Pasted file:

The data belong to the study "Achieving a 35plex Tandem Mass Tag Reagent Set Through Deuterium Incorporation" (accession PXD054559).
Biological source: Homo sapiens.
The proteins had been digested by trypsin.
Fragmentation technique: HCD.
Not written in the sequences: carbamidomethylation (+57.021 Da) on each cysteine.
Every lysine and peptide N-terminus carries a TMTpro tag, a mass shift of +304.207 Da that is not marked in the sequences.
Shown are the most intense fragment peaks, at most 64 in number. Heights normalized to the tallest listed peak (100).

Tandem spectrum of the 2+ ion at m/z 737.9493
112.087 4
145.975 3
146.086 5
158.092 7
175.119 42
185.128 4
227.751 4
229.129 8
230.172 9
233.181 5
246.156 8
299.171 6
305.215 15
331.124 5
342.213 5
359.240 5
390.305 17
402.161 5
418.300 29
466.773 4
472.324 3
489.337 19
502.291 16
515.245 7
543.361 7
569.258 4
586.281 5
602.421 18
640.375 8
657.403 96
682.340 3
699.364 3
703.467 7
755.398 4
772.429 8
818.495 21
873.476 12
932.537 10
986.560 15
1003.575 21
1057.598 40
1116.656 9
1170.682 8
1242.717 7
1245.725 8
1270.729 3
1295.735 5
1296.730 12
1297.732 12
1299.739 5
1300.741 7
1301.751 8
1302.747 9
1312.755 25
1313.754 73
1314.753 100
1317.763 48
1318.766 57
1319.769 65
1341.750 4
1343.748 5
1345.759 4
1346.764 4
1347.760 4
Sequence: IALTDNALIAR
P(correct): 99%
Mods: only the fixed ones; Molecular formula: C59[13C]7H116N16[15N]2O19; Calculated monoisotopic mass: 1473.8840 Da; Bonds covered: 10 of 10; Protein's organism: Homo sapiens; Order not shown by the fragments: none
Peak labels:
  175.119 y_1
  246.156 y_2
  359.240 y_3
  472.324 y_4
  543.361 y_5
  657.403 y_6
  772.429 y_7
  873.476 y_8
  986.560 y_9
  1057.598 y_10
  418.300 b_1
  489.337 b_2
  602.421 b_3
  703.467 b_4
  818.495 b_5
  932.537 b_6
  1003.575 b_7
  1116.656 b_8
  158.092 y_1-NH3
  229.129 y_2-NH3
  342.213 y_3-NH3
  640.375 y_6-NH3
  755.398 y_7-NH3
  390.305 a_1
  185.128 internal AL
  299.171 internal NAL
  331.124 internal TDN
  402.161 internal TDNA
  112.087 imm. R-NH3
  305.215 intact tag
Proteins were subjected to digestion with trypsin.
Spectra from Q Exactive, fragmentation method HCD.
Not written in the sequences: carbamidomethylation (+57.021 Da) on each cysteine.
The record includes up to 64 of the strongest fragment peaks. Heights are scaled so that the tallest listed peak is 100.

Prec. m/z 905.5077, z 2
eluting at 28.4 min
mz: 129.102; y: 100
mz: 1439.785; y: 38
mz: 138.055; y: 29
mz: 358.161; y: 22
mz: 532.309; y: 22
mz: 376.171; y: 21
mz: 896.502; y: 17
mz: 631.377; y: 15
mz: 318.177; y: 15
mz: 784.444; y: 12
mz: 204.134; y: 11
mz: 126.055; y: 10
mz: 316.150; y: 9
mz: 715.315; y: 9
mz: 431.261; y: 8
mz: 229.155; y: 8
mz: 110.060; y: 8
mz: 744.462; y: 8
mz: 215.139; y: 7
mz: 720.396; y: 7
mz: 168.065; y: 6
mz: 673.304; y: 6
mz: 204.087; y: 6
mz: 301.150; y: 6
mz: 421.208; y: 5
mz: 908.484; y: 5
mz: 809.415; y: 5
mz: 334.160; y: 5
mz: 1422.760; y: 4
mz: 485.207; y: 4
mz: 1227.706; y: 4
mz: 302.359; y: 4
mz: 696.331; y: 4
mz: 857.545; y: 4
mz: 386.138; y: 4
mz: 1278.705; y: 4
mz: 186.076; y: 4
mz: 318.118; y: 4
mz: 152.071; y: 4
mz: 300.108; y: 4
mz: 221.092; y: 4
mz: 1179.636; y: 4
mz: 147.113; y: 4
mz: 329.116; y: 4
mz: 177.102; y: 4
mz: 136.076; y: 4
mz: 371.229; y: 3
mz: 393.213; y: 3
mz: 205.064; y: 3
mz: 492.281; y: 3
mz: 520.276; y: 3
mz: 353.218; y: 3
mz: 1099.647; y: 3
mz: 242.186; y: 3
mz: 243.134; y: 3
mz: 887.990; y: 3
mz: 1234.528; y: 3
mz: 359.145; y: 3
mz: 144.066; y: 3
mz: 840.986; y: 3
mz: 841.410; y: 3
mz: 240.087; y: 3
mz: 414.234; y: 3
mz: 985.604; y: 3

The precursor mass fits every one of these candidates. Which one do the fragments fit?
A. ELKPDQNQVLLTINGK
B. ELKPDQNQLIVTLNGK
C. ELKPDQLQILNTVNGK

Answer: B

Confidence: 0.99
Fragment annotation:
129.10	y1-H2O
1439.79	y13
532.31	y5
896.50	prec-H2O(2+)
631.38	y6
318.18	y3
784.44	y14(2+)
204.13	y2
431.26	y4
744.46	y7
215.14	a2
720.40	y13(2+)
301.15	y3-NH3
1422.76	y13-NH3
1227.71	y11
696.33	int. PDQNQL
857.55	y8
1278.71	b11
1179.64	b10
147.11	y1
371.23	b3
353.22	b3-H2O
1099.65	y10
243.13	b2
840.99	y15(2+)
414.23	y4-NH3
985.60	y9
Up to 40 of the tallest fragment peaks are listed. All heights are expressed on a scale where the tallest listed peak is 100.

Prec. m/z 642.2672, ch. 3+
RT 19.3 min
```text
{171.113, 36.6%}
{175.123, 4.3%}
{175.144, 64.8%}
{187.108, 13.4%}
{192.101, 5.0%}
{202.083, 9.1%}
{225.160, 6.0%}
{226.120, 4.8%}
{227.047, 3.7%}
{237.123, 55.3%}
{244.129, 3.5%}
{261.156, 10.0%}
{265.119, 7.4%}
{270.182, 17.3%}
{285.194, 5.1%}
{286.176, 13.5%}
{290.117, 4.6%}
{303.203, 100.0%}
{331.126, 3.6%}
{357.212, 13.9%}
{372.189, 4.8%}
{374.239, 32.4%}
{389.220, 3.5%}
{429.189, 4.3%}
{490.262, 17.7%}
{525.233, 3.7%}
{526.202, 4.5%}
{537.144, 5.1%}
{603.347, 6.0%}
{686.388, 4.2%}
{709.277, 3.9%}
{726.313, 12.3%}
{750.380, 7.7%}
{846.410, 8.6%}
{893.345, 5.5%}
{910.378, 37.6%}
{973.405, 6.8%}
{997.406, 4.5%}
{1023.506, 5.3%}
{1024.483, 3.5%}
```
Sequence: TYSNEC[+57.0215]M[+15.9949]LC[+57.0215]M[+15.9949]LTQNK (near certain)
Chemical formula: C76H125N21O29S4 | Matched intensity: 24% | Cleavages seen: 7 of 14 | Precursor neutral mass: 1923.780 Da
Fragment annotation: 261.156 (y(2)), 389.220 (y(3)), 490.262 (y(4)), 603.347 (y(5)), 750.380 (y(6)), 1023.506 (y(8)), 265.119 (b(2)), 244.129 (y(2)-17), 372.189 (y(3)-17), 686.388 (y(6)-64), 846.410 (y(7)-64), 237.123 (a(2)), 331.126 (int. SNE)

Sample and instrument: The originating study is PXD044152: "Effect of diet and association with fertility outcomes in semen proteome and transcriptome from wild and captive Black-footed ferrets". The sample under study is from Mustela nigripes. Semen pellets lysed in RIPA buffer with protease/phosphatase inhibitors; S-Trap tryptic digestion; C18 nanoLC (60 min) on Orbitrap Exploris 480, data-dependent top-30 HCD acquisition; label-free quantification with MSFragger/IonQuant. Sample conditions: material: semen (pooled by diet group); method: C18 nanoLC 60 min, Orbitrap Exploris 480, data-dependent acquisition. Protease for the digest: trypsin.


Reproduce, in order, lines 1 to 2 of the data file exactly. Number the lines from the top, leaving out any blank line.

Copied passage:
The data belong to the study "Achieving a 35plex Tandem Mass Tag Reagent Set Through Deuterium Incorporation" (accession PXD054559).
Biological source: Homo sapiens.